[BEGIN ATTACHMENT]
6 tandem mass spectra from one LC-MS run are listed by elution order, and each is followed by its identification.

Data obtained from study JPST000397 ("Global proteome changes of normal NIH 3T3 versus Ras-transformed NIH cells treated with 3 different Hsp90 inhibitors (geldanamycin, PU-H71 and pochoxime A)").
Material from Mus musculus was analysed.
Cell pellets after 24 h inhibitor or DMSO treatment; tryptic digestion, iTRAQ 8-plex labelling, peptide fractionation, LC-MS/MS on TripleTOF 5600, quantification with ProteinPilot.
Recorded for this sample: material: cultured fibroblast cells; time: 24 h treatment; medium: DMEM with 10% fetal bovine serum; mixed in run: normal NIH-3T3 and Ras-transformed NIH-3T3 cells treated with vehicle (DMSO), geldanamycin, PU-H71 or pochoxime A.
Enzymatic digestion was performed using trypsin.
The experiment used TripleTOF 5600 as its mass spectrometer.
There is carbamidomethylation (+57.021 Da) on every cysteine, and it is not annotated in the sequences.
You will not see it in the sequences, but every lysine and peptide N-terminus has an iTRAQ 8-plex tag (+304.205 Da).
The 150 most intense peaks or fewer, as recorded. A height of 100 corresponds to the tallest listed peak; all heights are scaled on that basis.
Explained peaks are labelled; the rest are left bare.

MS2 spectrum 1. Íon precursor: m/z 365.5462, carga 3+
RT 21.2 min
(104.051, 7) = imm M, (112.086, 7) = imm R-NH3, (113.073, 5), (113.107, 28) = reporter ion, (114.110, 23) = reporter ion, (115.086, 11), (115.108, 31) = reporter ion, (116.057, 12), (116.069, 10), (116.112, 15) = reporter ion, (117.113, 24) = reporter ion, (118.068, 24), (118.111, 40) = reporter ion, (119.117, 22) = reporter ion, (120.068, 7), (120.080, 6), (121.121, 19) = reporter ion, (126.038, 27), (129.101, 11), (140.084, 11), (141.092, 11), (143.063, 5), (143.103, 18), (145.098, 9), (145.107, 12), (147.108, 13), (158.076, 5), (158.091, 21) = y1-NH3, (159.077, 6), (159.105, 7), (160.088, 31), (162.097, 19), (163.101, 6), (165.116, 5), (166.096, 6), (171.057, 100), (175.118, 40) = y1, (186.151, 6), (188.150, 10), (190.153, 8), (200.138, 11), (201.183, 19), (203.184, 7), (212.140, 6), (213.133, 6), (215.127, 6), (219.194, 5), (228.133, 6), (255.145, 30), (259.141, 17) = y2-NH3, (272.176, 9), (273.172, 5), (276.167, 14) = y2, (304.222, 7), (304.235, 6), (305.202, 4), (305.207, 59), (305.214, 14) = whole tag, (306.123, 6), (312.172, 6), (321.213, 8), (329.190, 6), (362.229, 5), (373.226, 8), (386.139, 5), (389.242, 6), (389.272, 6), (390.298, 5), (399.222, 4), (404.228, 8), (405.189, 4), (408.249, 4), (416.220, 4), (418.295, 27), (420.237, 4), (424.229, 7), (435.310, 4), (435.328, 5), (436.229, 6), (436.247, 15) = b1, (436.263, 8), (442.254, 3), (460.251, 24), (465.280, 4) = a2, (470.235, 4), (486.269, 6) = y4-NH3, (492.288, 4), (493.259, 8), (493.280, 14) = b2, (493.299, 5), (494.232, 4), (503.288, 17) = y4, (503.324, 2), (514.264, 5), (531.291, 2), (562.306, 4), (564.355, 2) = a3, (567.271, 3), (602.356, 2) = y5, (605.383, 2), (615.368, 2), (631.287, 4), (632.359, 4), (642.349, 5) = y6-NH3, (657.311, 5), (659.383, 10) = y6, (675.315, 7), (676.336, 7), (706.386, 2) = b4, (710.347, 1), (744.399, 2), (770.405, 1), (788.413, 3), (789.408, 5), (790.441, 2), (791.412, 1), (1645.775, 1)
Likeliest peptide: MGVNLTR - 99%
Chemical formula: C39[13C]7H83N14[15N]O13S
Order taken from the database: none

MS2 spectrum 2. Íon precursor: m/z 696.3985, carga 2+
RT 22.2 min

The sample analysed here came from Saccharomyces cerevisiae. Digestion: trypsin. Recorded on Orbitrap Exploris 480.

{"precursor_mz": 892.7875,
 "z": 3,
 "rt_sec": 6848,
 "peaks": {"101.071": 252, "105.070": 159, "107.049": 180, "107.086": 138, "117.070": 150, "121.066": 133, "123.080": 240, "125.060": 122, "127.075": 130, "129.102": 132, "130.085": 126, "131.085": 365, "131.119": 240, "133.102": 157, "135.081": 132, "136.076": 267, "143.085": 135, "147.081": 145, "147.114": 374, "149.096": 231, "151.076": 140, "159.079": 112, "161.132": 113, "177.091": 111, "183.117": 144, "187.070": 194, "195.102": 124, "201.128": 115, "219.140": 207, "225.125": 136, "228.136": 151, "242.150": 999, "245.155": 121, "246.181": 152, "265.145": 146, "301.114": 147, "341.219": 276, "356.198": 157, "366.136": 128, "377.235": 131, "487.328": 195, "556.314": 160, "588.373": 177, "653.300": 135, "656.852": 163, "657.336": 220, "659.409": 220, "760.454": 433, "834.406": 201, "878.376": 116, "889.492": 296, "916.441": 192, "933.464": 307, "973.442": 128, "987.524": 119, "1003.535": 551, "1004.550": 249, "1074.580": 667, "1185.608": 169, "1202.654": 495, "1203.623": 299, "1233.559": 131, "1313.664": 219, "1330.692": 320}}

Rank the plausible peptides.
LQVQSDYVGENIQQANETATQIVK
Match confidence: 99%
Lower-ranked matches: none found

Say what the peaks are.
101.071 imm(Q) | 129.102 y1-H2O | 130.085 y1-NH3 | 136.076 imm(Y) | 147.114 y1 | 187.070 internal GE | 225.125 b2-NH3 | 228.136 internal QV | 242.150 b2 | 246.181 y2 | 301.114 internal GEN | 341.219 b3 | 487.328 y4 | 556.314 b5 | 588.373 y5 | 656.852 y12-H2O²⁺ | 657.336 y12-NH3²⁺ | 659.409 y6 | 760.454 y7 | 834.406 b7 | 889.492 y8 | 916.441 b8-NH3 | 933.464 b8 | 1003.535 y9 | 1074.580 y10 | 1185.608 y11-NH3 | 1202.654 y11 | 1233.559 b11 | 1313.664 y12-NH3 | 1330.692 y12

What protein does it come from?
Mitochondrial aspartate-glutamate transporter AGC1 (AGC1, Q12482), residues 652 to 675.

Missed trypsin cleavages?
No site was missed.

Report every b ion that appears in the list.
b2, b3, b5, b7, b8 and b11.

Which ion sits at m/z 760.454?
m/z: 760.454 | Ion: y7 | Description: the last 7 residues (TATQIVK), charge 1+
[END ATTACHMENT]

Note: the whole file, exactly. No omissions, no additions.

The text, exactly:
6 tandem mass spectra from one LC-MS run are listed by elution order, and each is followed by its identification.

Data obtained from study JPST000397 ("Global proteome changes of normal NIH 3T3 versus Ras-transformed NIH cells treated with 3 different Hsp90 inhibitors (geldanamycin, PU-H71 and pochoxime A)").
Material from Mus musculus was analysed.
Cell pellets after 24 h inhibitor or DMSO treatment; tryptic digestion, iTRAQ 8-plex labelling, peptide fractionation, LC-MS/MS on TripleTOF 5600, quantification with ProteinPilot.
Recorded for this sample: material: cultured fibroblast cells; time: 24 h treatment; medium: DMEM with 10% fetal bovine serum; mixed in run: normal NIH-3T3 and Ras-transformed NIH-3T3 cells treated with vehicle (DMSO), geldanamycin, PU-H71 or pochoxime A.
Enzymatic digestion was performed using trypsin.
The experiment used TripleTOF 5600 as its mass spectrometer.
There is carbamidomethylation (+57.021 Da) on every cysteine, and it is not annotated in the sequences.
You will not see it in the sequences, but every lysine and peptide N-terminus has an iTRAQ 8-plex tag (+304.205 Da).
The 150 most intense peaks or fewer, as recorded. A height of 100 corresponds to the tallest listed peak; all heights are scaled on that basis.
Explained peaks are labelled; the rest are left bare.

MS2 spectrum 1. Íon precursor: m/z 365.5462, carga 3+
RT 21.2 min
(104.051, 7) = imm M, (112.086, 7) = imm R-NH3, (113.073, 5), (113.107, 28) = reporter ion, (114.110, 23) = reporter ion, (115.086, 11), (115.108, 31) = reporter ion, (116.057, 12), (116.069, 10), (116.112, 15) = reporter ion, (117.113, 24) = reporter ion, (118.068, 24), (118.111, 40) = reporter ion, (119.117, 22) = reporter ion, (120.068, 7), (120.080, 6), (121.121, 19) = reporter ion, (126.038, 27), (129.101, 11), (140.084, 11), (141.092, 11), (143.063, 5), (143.103, 18), (145.098, 9), (145.107, 12), (147.108, 13), (158.076, 5), (158.091, 21) = y1-NH3, (159.077, 6), (159.105, 7), (160.088, 31), (162.097, 19), (163.101, 6), (165.116, 5), (166.096, 6), (171.057, 100), (175.118, 40) = y1, (186.151, 6), (188.150, 10), (190.153, 8), (200.138, 11), (201.183, 19), (203.184, 7), (212.140, 6), (213.133, 6), (215.127, 6), (219.194, 5), (228.133, 6), (255.145, 30), (259.141, 17) = y2-NH3, (272.176, 9), (273.172, 5), (276.167, 14) = y2, (304.222, 7), (304.235, 6), (305.202, 4), (305.207, 59), (305.214, 14) = whole tag, (306.123, 6), (312.172, 6), (321.213, 8), (329.190, 6), (362.229, 5), (373.226, 8), (386.139, 5), (389.242, 6), (389.272, 6), (390.298, 5), (399.222, 4), (404.228, 8), (405.189, 4), (408.249, 4), (416.220, 4), (418.295, 27), (420.237, 4), (424.229, 7), (435.310, 4), (435.328, 5), (436.229, 6), (436.247, 15) = b1, (436.263, 8), (442.254, 3), (460.251, 24), (465.280, 4) = a2, (470.235, 4), (486.269, 6) = y4-NH3, (492.288, 4), (493.259, 8), (493.280, 14) = b2, (493.299, 5), (494.232, 4), (503.288, 17) = y4, (503.324, 2), (514.264, 5), (531.291, 2), (562.306, 4), (564.355, 2) = a3, (567.271, 3), (602.356, 2) = y5, (605.383, 2), (615.368, 2), (631.287, 4), (632.359, 4), (642.349, 5) = y6-NH3, (657.311, 5), (659.383, 10) = y6, (675.315, 7), (676.336, 7), (706.386, 2) = b4, (710.347, 1), (744.399, 2), (770.405, 1), (788.413, 3), (789.408, 5), (790.441, 2), (791.412, 1), (1645.775, 1)
Likeliest peptide: MGVNLTR - 99%
Chemical formula: C39[13C]7H83N14[15N]O13S
Order taken from the database: none

MS2 spectrum 2. Íon precursor: m/z 696.3985, carga 2+
RT 22.2 min

The sample analysed here came from Saccharomyces cerevisiae. Digestion: trypsin. Recorded on Orbitrap Exploris 480.

{"precursor_mz": 892.7875,
 "z": 3,
 "rt_sec": 6848,
 "peaks": {"101.071": 252, "105.070": 159, "107.049": 180, "107.086": 138, "117.070": 150, "121.066": 133, "123.080": 240, "125.060": 122, "127.075": 130, "129.102": 132, "130.085": 126, "131.085": 365, "131.119": 240, "133.102": 157, "135.081": 132, "136.076": 267, "143.085": 135, "147.081": 145, "147.114": 374, "149.096": 231, "151.076": 140, "159.079": 112, "161.132": 113, "177.091": 111, "183.117": 144, "187.070": 194, "195.102": 124, "201.128": 115, "219.140": 207, "225.125": 136, "228.136": 151, "242.150": 999, "245.155": 121, "246.181": 152, "265.145": 146, "301.114": 147, "341.219": 276, "356.198": 157, "366.136": 128, "377.235": 131, "487.328": 195, "556.314": 160, "588.373": 177, "653.300": 135, "656.852": 163, "657.336": 220, "659.409": 220, "760.454": 433, "834.406": 201, "878.376": 116, "889.492": 296, "916.441": 192, "933.464": 307, "973.442": 128, "987.524": 119, "1003.535": 551, "1004.550": 249, "1074.580": 667, "1185.608": 169, "1202.654": 495, "1203.623": 299, "1233.559": 131, "1313.664": 219, "1330.692": 320}}

Rank the plausible peptides.
LQVQSDYVGENIQQANETATQIVK
Match confidence: 99%
Lower-ranked matches: none found

Say what the peaks are.
101.071 imm(Q) | 129.102 y1-H2O | 130.085 y1-NH3 | 136.076 imm(Y) | 147.114 y1 | 187.070 internal GE | 225.125 b2-NH3 | 228.136 internal QV | 242.150 b2 | 246.181 y2 | 301.114 internal GEN | 341.219 b3 | 487.328 y4 | 556.314 b5 | 588.373 y5 | 656.852 y12-H2O²⁺ | 657.336 y12-NH3²⁺ | 659.409 y6 | 760.454 y7 | 834.406 b7 | 889.492 y8 | 916.441 b8-NH3 | 933.464 b8 | 1003.535 y9 | 1074.580 y10 | 1185.608 y11-NH3 | 1202.654 y11 | 1233.559 b11 | 1313.664 y12-NH3 | 1330.692 y12

What protein does it come from?
Mitochondrial aspartate-glutamate transporter AGC1 (AGC1, Q12482), residues 652 to 675.

Missed trypsin cleavages?
No site was missed.

Report every b ion that appears in the list.
b2, b3, b5, b7, b8 and b11.

Which ion sits at m/z 760.454?
m/z: 760.454 | Ion: y7 | Description: the last 7 residues (TATQIVK), charge 1+